# Corollary of The Rank-Nullity Theorem

So, here's a corollary that I'm trying to prove using the theorem. I've already proved it and my proof has been verified in a previous post that I made.

Let $$f: V \to W$$ be a linear map such that $$\dim(V) = \dim(W)$$. Then, $$f$$ is surjective if and only if it is injective.

Proof Attempt:

Let $$f$$ be surjective. Then, $$f(V) = Im(f) = W$$. Then:

$$\dim(Ker(f)) + rank(f) = \dim(V)$$

$$\implies \dim(Ker(f)) + \dim(W) = \dim(V)$$

$$\implies \dim(Ker(f)) = 0$$

Now, let $$v_1, v_2 \in V$$ such that $$f(v_1)=f(v_2)$$. Then:

$$f(v_1)-f(v_2) = 0$$

$$\implies f(v_1-v_2) = 0$$

$$\implies v_1-v_2 \in Ker(f)$$

$$\implies v_1 = v_2$$

That proves injectivity.

Now, suppose that $$f$$ is injective. Then, we need to show that $$f(V) = W$$. Since $$f$$ is injective, it follows that $$Ker(f) = \{0\}$$ and $$\dim(Ker(f)) = 0$$. So, we have:

$$rank(f) = \dim(Im(f)) = \dim(V) = \dim(W)$$.

Let $$\alpha$$ be the basis of $$W$$ and $$\beta$$ be the basis of $$Im(f)$$. Clearly, the basis lengths are the same based on the analysis above. Now, $$\beta$$ is a basis for $$W$$ by a trivial application of the Basis Extension Theorem. So:

$$L(\beta) = Im(f)$$

$$L(\beta) = W$$

$$\implies W = Im(f)$$

And that proves surjectivity. This proves the desired result.

The only part where I'm a bit hesitant about the quality of my argument is the last portion. I'm not quite sure how I can phrase it in a better way. Does my proof above work or no? If so, how can I fix it?

Yes, it's correct, provided the spaces are finite dimensional.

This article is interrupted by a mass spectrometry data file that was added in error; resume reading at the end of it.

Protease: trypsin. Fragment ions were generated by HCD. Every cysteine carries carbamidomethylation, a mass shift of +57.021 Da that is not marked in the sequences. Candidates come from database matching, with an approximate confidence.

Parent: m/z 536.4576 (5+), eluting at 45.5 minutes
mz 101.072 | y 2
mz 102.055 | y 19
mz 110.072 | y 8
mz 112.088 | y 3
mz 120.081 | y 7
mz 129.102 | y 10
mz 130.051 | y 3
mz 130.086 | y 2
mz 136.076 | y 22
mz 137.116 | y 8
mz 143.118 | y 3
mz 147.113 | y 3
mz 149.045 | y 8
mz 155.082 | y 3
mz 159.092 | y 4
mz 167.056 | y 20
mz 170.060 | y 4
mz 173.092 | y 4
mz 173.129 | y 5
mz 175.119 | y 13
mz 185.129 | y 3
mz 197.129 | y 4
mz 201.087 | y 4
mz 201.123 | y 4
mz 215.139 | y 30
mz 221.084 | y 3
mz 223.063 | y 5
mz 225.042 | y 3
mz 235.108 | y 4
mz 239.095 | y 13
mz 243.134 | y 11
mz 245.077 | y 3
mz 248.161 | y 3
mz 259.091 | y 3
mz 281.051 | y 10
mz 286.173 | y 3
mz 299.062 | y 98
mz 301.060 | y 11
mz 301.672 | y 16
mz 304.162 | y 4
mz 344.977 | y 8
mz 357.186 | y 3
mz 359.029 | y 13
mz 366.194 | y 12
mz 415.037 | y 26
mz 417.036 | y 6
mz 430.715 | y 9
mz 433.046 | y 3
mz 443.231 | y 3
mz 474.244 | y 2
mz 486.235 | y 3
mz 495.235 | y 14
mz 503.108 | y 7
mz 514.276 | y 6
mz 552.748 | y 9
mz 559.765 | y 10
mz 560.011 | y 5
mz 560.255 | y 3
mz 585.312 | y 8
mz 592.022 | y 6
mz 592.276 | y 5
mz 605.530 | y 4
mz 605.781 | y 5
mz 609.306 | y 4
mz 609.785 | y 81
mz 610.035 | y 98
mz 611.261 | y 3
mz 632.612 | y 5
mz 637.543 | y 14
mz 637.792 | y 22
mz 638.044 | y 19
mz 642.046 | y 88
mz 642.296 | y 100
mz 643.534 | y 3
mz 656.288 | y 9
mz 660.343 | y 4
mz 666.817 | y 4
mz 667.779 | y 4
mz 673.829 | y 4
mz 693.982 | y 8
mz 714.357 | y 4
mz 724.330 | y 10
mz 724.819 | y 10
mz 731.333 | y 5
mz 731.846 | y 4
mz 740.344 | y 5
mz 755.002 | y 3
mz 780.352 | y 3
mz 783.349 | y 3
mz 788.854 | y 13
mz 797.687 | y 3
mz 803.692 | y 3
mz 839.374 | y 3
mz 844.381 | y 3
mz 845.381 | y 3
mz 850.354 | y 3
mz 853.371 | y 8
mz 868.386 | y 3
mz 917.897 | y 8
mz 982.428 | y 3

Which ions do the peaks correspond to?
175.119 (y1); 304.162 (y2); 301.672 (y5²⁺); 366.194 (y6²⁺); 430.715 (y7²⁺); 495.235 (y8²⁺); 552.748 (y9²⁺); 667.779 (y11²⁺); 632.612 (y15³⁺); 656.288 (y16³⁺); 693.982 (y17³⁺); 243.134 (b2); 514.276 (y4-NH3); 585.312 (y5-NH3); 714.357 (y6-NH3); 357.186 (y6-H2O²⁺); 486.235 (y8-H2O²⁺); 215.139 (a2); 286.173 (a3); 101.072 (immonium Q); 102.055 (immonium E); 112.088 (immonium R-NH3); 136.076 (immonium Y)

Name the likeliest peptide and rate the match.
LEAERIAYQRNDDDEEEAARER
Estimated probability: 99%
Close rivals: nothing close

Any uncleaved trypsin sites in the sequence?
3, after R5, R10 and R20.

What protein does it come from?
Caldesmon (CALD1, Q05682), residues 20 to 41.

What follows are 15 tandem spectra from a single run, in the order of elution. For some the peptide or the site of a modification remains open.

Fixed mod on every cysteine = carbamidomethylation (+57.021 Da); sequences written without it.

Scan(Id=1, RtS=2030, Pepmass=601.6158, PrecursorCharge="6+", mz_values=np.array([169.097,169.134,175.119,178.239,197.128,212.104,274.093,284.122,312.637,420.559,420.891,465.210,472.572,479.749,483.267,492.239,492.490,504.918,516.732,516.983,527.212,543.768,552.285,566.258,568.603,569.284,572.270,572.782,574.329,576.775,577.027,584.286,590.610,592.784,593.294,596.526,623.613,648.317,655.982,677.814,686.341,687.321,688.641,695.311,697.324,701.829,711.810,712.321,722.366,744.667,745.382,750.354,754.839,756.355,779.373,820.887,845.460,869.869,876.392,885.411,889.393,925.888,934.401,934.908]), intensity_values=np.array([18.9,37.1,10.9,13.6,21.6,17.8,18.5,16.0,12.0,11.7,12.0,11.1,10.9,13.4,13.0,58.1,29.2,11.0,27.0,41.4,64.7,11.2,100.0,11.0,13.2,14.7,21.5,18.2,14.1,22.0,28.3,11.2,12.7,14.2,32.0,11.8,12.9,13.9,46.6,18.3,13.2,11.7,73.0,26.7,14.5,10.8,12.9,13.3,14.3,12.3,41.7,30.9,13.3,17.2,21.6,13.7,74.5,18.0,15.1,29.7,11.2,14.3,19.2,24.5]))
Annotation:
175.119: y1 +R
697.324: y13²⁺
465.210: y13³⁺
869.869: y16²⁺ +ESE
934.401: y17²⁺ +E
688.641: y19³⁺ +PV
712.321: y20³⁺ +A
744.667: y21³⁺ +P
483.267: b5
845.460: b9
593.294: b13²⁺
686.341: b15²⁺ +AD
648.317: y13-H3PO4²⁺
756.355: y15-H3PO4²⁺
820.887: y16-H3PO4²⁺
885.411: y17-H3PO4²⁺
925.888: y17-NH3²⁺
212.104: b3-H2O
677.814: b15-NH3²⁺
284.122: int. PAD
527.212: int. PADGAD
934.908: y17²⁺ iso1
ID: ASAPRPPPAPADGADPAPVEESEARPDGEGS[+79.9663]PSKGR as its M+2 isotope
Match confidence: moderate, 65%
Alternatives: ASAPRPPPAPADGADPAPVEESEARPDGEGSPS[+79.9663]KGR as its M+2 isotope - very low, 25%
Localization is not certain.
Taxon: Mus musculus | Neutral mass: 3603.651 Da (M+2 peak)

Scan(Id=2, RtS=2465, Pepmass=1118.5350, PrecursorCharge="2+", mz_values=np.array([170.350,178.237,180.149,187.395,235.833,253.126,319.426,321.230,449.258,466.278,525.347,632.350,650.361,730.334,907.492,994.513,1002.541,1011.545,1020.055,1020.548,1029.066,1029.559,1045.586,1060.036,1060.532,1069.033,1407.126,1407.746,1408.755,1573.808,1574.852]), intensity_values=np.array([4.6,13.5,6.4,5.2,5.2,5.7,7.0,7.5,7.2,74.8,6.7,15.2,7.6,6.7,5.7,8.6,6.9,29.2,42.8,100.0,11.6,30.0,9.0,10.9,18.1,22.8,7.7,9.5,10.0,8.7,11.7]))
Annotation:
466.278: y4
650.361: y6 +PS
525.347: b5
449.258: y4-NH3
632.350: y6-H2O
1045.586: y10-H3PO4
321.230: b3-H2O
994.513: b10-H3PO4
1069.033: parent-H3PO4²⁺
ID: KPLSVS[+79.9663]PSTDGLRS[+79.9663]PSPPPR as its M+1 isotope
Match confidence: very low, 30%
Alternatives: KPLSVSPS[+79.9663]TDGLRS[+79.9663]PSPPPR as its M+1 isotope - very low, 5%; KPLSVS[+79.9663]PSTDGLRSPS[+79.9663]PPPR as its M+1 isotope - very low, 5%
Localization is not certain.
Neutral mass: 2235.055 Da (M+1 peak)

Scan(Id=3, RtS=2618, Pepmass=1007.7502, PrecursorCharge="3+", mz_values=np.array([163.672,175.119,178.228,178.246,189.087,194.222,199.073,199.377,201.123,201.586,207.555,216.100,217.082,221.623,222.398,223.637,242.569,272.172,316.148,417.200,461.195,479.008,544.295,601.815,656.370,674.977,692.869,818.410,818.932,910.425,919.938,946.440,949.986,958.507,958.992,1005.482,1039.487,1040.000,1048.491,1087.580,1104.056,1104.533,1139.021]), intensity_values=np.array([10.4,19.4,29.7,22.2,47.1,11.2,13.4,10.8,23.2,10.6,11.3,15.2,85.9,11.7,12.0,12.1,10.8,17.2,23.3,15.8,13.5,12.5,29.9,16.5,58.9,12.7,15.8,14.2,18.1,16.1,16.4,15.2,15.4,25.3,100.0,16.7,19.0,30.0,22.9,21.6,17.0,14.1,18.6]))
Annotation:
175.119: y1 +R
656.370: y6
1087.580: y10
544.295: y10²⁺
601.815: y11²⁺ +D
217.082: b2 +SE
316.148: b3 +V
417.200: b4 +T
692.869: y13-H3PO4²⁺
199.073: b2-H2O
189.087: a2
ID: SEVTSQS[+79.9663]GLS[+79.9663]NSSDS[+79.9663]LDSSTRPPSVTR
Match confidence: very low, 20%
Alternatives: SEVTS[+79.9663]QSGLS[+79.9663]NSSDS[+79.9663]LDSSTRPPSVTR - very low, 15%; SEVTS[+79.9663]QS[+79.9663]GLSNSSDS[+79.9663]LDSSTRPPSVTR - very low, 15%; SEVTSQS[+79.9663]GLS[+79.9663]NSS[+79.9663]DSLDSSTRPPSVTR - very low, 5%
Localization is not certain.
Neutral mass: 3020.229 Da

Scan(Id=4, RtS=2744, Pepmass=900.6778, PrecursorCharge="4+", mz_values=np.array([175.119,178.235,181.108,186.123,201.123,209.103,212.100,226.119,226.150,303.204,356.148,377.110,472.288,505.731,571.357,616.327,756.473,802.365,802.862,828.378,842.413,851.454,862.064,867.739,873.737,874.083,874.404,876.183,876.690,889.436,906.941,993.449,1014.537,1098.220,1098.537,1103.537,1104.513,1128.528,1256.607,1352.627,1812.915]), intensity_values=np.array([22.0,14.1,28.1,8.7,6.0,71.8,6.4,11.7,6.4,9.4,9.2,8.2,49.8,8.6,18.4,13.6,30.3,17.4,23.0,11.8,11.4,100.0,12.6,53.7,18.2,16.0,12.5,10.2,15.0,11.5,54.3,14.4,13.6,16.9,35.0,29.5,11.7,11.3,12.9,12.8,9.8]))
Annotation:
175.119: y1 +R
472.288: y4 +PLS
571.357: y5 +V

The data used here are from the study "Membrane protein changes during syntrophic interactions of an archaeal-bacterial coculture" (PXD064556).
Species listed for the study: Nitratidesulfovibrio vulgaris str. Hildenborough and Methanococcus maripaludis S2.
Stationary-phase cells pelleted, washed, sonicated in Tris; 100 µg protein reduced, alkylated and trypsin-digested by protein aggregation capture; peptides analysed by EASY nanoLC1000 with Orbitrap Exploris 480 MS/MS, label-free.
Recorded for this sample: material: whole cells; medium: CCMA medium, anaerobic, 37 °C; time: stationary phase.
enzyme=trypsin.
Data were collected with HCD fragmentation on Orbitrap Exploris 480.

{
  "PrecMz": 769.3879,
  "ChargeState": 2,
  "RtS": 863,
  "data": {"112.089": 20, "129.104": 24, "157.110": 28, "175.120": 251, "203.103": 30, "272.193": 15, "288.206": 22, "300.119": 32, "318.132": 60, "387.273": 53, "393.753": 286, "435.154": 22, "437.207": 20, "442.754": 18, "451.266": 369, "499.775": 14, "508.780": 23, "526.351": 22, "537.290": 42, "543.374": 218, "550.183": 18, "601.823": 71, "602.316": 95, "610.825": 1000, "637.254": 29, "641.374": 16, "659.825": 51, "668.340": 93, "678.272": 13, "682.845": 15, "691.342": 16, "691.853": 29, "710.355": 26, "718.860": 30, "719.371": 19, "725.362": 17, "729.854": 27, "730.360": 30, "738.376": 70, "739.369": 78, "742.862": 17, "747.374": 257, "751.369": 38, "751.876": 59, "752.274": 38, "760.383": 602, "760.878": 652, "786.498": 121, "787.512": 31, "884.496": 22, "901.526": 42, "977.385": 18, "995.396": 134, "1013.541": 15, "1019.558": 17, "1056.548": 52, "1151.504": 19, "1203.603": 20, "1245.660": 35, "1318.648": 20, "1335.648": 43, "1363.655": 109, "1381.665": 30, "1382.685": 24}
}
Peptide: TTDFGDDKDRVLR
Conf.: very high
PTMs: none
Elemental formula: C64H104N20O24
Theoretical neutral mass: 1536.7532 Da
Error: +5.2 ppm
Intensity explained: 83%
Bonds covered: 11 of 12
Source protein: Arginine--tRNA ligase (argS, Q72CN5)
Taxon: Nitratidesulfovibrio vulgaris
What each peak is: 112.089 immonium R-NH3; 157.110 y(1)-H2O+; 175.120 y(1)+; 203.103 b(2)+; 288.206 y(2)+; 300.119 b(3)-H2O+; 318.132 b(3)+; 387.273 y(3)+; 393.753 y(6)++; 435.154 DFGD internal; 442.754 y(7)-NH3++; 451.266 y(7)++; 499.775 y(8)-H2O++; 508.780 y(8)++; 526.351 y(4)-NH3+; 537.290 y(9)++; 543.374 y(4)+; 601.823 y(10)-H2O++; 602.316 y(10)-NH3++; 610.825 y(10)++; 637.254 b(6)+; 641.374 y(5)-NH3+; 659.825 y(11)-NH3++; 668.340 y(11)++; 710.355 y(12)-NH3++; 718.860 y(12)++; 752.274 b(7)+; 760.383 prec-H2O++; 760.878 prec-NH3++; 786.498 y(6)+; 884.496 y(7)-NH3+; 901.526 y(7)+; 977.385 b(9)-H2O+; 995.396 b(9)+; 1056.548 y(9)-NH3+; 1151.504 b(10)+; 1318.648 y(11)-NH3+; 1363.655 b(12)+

In the last part, you are proving $${\rm rank}(f) =\dim W$$ implies surjectivity of $$f$$.
Well, $${\rm im}(f)\subseteq W$$ is a subspace, but $$W$$ has only one $$\dim W$$ dimensional subspace, itself (e.g. because any linearly independent set of $$\dim W$$ number of vectors is a basis of $$W$$, ultimately yes, using a basis exchange argument).

• Thank you for the response – Abhi Feb 26 '20 at 19:05

The result that I believe you're showing in the last part is that if we have a vector space $$A$$, a space $$B \subset A$$ and if $$dim(B) = dim(A)$$, then $$B=A$$

This is true because if $$dim(B) = dim(A)= n$$ and we let $$\beta:a_1,...,a_n$$ is a basis for $$B$$, we then take $$a \in A$$ then either it is in the span or it isn't. If it's not then $$v$$ is linearly independent of $$\beta$$ which can't be true because $$dim(A) = n$$.

So if $$a \in A$$, then $$a \in A$$. Hence, $$A=B$$.

In this case, $$Im(f) \subset W$$ and $$dim(Im(f)) = dim(W)$$.

So then $$Im(f) = W$$ and so we can conclude that $$f$$ is surjective.

(Edited names of subspaces in example to avoid confusion)

• Not at all. Let $f:V \to W$ be a linear map such that $dim(V) = dim(W)$. If $f$ is, then we need to show that $f(V) = W$ – Abhi Feb 26 '20 at 19:10
• Excuse me if I'm misunderstanding but is showing that $f(V) = W$ not the same as showing that $Im(f) = W$? – iCaird Feb 26 '20 at 19:13
• Oh no, you initially wrote that W = V (3rd line). But yes, that’s the same. – Abhi Feb 26 '20 at 19:14
• Yeah sorry, using the $V$ and $W$ for my example is a bit confusing. – iCaird Feb 26 '20 at 19:16